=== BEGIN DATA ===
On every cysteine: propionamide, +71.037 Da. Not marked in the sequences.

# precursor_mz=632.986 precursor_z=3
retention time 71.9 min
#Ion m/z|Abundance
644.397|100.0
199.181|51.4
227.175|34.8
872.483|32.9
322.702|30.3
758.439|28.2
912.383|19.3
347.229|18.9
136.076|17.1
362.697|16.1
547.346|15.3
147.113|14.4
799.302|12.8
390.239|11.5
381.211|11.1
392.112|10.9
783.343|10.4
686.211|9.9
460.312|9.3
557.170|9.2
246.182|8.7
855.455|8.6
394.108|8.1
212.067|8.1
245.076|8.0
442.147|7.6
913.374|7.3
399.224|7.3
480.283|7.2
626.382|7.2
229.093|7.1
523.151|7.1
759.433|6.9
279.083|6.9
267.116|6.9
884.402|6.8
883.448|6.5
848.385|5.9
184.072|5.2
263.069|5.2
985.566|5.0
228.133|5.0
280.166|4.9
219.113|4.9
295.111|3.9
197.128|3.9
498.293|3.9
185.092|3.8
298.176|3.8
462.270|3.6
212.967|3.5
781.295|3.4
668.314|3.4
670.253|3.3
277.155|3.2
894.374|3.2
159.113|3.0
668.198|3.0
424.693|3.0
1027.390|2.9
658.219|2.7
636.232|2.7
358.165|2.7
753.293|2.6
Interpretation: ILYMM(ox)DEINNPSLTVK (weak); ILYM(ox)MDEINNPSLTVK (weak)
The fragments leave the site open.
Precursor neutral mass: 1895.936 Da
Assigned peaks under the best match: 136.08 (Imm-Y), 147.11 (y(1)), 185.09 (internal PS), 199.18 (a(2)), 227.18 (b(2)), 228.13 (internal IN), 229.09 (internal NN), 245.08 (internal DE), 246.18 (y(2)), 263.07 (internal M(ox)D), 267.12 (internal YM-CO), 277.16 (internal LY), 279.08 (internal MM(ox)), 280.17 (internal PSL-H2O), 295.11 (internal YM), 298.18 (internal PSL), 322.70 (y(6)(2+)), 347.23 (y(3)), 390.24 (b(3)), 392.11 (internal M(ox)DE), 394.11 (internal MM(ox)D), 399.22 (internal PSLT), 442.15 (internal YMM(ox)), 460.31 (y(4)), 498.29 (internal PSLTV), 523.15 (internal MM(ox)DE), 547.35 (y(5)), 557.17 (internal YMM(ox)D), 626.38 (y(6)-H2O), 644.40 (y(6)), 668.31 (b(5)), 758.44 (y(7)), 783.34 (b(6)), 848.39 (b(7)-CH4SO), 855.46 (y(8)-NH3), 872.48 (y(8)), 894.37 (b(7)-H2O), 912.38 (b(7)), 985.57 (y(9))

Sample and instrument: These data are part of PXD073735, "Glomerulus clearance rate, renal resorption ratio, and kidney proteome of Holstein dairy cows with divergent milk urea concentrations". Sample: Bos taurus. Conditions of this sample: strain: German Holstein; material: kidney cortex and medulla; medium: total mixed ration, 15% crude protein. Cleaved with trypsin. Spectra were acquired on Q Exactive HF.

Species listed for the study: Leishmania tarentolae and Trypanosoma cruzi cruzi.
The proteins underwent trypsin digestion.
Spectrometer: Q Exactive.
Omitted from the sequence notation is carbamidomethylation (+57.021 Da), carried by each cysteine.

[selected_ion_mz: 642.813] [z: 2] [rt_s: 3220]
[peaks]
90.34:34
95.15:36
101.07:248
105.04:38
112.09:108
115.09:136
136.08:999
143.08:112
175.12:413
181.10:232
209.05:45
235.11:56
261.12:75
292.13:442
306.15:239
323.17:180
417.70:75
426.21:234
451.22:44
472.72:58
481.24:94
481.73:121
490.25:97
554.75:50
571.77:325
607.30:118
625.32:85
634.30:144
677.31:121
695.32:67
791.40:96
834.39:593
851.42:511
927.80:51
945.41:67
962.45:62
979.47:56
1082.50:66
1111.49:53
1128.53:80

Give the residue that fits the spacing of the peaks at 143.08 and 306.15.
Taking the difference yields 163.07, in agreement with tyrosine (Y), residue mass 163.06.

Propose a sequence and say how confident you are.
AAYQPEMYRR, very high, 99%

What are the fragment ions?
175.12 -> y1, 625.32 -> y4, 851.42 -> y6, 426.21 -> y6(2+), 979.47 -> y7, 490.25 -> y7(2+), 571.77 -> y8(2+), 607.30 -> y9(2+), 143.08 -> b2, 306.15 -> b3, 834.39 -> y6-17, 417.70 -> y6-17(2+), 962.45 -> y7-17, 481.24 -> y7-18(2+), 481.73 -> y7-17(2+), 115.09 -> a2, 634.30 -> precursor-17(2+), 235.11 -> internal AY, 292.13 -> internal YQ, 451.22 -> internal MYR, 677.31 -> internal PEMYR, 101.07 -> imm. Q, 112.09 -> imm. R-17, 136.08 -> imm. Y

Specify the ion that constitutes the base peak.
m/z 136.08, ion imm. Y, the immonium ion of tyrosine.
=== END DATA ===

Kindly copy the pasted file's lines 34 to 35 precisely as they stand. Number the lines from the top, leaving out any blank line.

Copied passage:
626.382|7.2
229.093|7.1